A recent National Anti-Doping Panel Appeal Tribunal decision has highlighted the importance of adequate and regular education sessions for sportspeople on regulatory matters.
Sebastian Kolasa, a semi-professional rugby league player at Championship 1 team London Skolars, became the first British athlete to be banned for deliberately evading a drug test.
The player’s suspension was reduced on appeal from 24 to 15 months as a result of his reliance on article 10.5.4 of the WADA Code 2009.
Article 10.5.4 allows for the period of ineligibility to be reduced if the athlete voluntary admits the anti-doping rule violation before sample collection, or, as in this case, admits the doping charge before notice of the alleged violation is given.
On 16 August 2013, Kolasa attended a party at which cannabis was smoked. He did not smoke any himself but later became concerned that he might have inhaled second hand cannabis smoke. On 21 August 2013, the London Skolars were selected for out of competition testing. Kolasa was with the squad at the training session and became aware that the testers were present. He did not know that cannabis is prohibited in-competition only and that as this was an out of competition test, the sample analysis would not be screened for cannabis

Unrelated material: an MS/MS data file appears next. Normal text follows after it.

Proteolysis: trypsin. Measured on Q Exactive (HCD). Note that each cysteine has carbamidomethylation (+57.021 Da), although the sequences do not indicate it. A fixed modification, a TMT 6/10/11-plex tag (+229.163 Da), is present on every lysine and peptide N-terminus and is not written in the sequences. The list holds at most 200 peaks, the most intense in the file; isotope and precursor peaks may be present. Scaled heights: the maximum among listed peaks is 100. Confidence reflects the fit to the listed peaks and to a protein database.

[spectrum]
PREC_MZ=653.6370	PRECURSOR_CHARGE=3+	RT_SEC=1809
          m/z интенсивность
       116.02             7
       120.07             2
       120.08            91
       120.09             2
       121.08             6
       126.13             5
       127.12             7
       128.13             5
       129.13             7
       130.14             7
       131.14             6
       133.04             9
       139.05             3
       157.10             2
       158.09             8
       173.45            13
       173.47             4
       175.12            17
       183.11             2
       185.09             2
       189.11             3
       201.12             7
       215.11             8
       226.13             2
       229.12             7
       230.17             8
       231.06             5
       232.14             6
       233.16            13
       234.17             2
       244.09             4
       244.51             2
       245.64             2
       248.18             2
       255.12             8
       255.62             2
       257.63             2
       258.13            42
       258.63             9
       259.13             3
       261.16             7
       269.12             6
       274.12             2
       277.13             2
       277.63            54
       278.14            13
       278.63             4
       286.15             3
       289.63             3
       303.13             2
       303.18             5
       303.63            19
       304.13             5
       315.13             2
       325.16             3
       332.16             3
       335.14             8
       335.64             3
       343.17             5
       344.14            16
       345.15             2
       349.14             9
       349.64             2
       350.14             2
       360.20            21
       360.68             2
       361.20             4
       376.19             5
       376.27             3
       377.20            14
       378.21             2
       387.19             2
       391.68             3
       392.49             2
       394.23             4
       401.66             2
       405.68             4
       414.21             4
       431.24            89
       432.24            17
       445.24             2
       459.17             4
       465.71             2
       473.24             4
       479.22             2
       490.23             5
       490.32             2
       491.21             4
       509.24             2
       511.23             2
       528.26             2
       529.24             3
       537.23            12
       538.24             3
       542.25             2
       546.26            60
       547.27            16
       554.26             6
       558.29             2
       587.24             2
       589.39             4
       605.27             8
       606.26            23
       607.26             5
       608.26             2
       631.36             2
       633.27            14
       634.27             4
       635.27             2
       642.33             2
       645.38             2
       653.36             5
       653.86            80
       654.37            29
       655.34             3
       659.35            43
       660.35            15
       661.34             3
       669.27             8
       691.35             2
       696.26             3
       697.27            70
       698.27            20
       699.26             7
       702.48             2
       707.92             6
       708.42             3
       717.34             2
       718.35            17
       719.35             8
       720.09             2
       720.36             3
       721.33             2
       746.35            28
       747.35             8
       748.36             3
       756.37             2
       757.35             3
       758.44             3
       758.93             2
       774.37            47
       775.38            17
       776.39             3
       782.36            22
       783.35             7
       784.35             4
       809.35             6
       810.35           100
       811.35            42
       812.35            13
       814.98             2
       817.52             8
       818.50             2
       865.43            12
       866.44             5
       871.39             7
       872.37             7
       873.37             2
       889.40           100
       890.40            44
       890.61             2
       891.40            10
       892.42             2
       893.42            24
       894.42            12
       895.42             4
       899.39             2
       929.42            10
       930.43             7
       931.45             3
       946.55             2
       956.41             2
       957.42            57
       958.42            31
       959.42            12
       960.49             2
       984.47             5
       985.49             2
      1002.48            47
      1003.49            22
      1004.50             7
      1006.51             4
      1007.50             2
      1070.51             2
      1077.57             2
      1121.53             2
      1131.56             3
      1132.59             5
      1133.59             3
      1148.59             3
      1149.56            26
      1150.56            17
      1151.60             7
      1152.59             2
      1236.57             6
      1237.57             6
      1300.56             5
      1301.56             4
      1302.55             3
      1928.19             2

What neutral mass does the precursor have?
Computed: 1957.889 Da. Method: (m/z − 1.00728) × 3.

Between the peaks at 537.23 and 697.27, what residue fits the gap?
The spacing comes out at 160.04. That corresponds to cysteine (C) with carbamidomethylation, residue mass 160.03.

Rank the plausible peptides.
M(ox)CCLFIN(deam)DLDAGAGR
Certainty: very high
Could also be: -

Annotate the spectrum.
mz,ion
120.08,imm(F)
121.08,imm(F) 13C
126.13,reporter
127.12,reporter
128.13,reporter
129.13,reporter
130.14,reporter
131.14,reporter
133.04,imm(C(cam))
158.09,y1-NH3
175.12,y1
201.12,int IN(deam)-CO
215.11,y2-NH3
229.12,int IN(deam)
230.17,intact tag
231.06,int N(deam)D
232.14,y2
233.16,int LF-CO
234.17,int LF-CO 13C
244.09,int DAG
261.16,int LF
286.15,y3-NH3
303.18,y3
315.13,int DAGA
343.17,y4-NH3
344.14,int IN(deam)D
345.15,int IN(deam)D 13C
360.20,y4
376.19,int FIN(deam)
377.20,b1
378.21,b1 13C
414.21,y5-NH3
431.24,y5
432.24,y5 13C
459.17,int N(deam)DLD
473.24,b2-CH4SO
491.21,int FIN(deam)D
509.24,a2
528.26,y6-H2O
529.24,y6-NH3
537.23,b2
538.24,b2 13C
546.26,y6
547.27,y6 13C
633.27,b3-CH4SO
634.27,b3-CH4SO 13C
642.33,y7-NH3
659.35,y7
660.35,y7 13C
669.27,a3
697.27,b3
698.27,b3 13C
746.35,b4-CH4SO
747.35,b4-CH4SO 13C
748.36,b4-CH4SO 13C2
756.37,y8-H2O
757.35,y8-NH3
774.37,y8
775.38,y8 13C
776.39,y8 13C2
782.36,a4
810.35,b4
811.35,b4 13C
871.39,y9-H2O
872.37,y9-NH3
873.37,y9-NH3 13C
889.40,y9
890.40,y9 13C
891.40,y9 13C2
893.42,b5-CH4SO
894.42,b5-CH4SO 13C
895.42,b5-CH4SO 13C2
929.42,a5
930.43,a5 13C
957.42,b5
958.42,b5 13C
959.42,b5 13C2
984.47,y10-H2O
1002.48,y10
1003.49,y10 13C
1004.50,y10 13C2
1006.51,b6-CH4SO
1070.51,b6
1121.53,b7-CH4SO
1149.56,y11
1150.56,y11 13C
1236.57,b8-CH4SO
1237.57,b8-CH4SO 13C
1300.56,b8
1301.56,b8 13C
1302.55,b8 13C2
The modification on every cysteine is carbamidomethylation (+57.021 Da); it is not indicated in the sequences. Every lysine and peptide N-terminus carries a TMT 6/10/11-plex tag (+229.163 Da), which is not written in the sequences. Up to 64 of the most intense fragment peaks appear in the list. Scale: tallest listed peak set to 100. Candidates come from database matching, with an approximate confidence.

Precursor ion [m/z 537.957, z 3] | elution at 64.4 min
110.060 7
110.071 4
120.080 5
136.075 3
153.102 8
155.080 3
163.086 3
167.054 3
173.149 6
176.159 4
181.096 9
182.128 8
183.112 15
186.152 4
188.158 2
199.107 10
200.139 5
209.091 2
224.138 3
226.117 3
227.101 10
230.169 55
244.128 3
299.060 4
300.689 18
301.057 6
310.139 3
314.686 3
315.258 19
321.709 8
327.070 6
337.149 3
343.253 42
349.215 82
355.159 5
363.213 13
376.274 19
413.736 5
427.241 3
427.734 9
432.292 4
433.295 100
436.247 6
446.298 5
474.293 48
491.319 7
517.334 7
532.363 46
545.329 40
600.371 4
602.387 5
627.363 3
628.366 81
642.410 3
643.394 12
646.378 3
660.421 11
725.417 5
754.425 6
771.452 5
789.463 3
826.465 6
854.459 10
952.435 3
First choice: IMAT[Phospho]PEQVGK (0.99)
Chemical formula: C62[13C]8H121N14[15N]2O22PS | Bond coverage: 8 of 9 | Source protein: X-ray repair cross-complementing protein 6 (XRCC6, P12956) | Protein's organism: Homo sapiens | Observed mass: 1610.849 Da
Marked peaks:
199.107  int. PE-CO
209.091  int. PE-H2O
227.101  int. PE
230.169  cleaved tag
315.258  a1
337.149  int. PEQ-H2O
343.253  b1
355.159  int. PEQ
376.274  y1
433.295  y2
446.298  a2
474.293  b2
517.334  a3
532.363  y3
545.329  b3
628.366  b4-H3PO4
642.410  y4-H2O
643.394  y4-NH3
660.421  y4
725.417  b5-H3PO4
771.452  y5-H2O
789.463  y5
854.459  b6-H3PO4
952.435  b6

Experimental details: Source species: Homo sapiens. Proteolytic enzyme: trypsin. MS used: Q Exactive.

Despite the players being told to wait in the changing rooms, Kolasa left the training complex. It is unlikely that he would have left had he received adequate education and had known that this would not be an anti-doping rule violation.
On 23 August 2013 a doping control officer visited the player at home and undertook a doping test. Kolasa stated he was nervous due to the possibility that he may have inhaled second hand cannabis smoke at a party, however, the player’s sample tested negative.On 16 October 2013, the player was interviewed by the RFL and admitted the reason he left was to avoid the doping control team. This admission was sufficient to make Kolasa guilty of an anti doping violation but he was able to rely upon article 10.5.4 and have the mandatory two year suspension reduced to 15 months.
The case again highlights the inadequacies of the education provided to athletes. Many clubs hold one doping seminar pre-season but this is of no benefit to those, like Kolasa, that join mid-season. The case also highlights the potential application, depending on the facts, of article 10.5.4.